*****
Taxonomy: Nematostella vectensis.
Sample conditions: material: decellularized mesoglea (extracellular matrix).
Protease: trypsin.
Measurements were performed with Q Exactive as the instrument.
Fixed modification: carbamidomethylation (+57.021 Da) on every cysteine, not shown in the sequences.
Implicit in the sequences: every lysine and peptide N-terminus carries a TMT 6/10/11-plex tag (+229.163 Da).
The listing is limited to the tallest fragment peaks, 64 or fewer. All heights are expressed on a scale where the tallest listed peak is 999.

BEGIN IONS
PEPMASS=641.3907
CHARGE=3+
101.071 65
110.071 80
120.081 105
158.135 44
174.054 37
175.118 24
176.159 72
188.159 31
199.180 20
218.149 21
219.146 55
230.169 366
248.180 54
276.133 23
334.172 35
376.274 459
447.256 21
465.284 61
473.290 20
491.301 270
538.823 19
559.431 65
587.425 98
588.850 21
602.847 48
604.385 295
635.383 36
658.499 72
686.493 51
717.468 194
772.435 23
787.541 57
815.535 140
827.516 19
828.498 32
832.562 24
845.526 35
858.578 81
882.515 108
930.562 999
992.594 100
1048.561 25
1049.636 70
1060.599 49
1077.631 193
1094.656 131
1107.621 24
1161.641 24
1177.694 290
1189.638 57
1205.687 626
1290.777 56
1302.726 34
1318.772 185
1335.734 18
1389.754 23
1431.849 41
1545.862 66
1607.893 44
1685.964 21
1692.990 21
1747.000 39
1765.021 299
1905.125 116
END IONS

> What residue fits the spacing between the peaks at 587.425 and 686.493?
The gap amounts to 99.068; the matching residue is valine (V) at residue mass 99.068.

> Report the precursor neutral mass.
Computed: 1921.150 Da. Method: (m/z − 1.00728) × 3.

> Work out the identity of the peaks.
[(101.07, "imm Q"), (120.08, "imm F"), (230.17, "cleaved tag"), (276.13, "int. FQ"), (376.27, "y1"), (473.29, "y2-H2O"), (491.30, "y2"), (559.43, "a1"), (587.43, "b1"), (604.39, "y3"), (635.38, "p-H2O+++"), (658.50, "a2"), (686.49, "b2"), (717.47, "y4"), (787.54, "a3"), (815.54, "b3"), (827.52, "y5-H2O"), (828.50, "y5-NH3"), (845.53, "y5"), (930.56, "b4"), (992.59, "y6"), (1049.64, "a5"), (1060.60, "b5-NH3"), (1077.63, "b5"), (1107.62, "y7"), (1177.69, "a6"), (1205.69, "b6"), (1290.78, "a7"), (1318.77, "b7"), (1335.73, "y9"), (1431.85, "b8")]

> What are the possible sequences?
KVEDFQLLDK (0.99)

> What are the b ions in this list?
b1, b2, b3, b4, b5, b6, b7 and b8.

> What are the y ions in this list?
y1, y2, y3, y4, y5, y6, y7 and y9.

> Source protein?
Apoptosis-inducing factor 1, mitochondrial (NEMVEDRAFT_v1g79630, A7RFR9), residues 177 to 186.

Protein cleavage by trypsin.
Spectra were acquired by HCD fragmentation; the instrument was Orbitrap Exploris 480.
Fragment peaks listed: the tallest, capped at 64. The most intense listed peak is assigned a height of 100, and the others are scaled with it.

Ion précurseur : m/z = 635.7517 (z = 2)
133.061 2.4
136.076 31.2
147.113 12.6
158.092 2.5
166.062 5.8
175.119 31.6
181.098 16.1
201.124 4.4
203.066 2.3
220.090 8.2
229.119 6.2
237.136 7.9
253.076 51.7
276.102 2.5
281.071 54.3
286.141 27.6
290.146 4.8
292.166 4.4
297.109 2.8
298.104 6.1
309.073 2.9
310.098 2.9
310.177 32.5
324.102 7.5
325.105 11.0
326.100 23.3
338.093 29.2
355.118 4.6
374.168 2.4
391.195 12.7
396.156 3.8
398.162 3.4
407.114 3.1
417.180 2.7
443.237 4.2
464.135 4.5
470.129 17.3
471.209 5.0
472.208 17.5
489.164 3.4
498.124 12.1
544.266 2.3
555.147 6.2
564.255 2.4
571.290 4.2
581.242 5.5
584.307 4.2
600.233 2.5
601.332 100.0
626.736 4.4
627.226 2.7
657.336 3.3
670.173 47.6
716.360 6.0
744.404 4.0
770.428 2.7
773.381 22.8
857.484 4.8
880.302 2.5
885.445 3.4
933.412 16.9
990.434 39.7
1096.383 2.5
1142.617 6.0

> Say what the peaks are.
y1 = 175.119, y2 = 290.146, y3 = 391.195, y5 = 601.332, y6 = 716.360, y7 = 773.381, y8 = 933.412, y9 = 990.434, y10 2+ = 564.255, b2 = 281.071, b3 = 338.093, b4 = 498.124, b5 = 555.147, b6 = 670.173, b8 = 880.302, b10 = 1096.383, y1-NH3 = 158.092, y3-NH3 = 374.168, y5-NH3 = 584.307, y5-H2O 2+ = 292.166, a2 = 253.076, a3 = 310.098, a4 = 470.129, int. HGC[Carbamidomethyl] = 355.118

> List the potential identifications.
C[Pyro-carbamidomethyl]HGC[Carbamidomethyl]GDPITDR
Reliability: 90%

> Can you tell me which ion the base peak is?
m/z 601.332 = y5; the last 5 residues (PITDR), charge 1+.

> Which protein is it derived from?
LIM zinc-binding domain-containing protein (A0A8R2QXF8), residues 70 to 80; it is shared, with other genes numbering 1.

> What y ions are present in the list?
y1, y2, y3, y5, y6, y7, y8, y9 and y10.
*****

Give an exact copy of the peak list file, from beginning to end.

Taxonomy: Nematostella vectensis.
Sample conditions: material: decellularized mesoglea (extracellular matrix).
Protease: trypsin.
Measurements were performed with Q Exactive as the instrument.
Fixed modification: carbamidomethylation (+57.021 Da) on every cysteine, not shown in the sequences.
Implicit in the sequences: every lysine and peptide N-terminus carries a TMT 6/10/11-plex tag (+229.163 Da).
The listing is limited to the tallest fragment peaks, 64 or fewer. All heights are expressed on a scale where the tallest listed peak is 999.

BEGIN IONS
PEPMASS=641.3907
CHARGE=3+
101.071 65
110.071 80
120.081 105
158.135 44
174.054 37
175.118 24
176.159 72
188.159 31
199.180 20
218.149 21
219.146 55
230.169 366
248.180 54
276.133 23
334.172 35
376.274 459
447.256 21
465.284 61
473.290 20
491.301 270
538.823 19
559.431 65
587.425 98
588.850 21
602.847 48
604.385 295
635.383 36
658.499 72
686.493 51
717.468 194
772.435 23
787.541 57
815.535 140
827.516 19
828.498 32
832.562 24
845.526 35
858.578 81
882.515 108
930.562 999
992.594 100
1048.561 25
1049.636 70
1060.599 49
1077.631 193
1094.656 131
1107.621 24
1161.641 24
1177.694 290
1189.638 57
1205.687 626
1290.777 56
1302.726 34
1318.772 185
1335.734 18
1389.754 23
1431.849 41
1545.862 66
1607.893 44
1685.964 21
1692.990 21
1747.000 39
1765.021 299
1905.125 116
END IONS

> What residue fits the spacing between the peaks at 587.425 and 686.493?
The gap amounts to 99.068; the matching residue is valine (V) at residue mass 99.068.

> Report the precursor neutral mass.
Computed: 1921.150 Da. Method: (m/z − 1.00728) × 3.

> Work out the identity of the peaks.
[(101.07, "imm Q"), (120.08, "imm F"), (230.17, "cleaved tag"), (276.13, "int. FQ"), (376.27, "y1"), (473.29, "y2-H2O"), (491.30, "y2"), (559.43, "a1"), (587.43, "b1"), (604.39, "y3"), (635.38, "p-H2O+++"), (658.50, "a2"), (686.49, "b2"), (717.47, "y4"), (787.54, "a3"), (815.54, "b3"), (827.52, "y5-H2O"), (828.50, "y5-NH3"), (845.53, "y5"), (930.56, "b4"), (992.59, "y6"), (1049.64, "a5"), (1060.60, "b5-NH3"), (1077.63, "b5"), (1107.62, "y7"), (1177.69, "a6"), (1205.69, "b6"), (1290.78, "a7"), (1318.77, "b7"), (1335.73, "y9"), (1431.85, "b8")]

> What are the possible sequences?
KVEDFQLLDK (0.99)

> What are the b ions in this list?
b1, b2, b3, b4, b5, b6, b7 and b8.

> What are the y ions in this list?
y1, y2, y3, y4, y5, y6, y7 and y9.

> Source protein?
Apoptosis-inducing factor 1, mitochondrial (NEMVEDRAFT_v1g79630, A7RFR9), residues 177 to 186.

Protein cleavage by trypsin.
Spectra were acquired by HCD fragmentation; the instrument was Orbitrap Exploris 480.
Fragment peaks listed: the tallest, capped at 64. The most intense listed peak is assigned a height of 100, and the others are scaled with it.

Ion précurseur : m/z = 635.7517 (z = 2)
133.061 2.4
136.076 31.2
147.113 12.6
158.092 2.5
166.062 5.8
175.119 31.6
181.098 16.1
201.124 4.4
203.066 2.3
220.090 8.2
229.119 6.2
237.136 7.9
253.076 51.7
276.102 2.5
281.071 54.3
286.141 27.6
290.146 4.8
292.166 4.4
297.109 2.8
298.104 6.1
309.073 2.9
310.098 2.9
310.177 32.5
324.102 7.5
325.105 11.0
326.100 23.3
338.093 29.2
355.118 4.6
374.168 2.4
391.195 12.7
396.156 3.8
398.162 3.4
407.114 3.1
417.180 2.7
443.237 4.2
464.135 4.5
470.129 17.3
471.209 5.0
472.208 17.5
489.164 3.4
498.124 12.1
544.266 2.3
555.147 6.2
564.255 2.4
571.290 4.2
581.242 5.5
584.307 4.2
600.233 2.5
601.332 100.0
626.736 4.4
627.226 2.7
657.336 3.3
670.173 47.6
716.360 6.0
744.404 4.0
770.428 2.7
773.381 22.8
857.484 4.8
880.302 2.5
885.445 3.4
933.412 16.9
990.434 39.7
1096.383 2.5
1142.617 6.0

> Say what the peaks are.
y1 = 175.119, y2 = 290.146, y3 = 391.195, y5 = 601.332, y6 = 716.360, y7 = 773.381, y8 = 933.412, y9 = 990.434, y10 2+ = 564.255, b2 = 281.071, b3 = 338.093, b4 = 498.124, b5 = 555.147, b6 = 670.173, b8 = 880.302, b10 = 1096.383, y1-NH3 = 158.092, y3-NH3 = 374.168, y5-NH3 = 584.307, y5-H2O 2+ = 292.166, a2 = 253.076, a3 = 310.098, a4 = 470.129, int. HGC[Carbamidomethyl] = 355.118

> List the potential identifications.
C[Pyro-carbamidomethyl]HGC[Carbamidomethyl]GDPITDR
Reliability: 90%

> Can you tell me which ion the base peak is?
m/z 601.332 = y5; the last 5 residues (PITDR), charge 1+.

> Which protein is it derived from?
LIM zinc-binding domain-containing protein (A0A8R2QXF8), residues 70 to 80; it is shared, with other genes numbering 1.

> What y ions are present in the list?
y1, y2, y3, y5, y6, y7, y8, y9 and y10.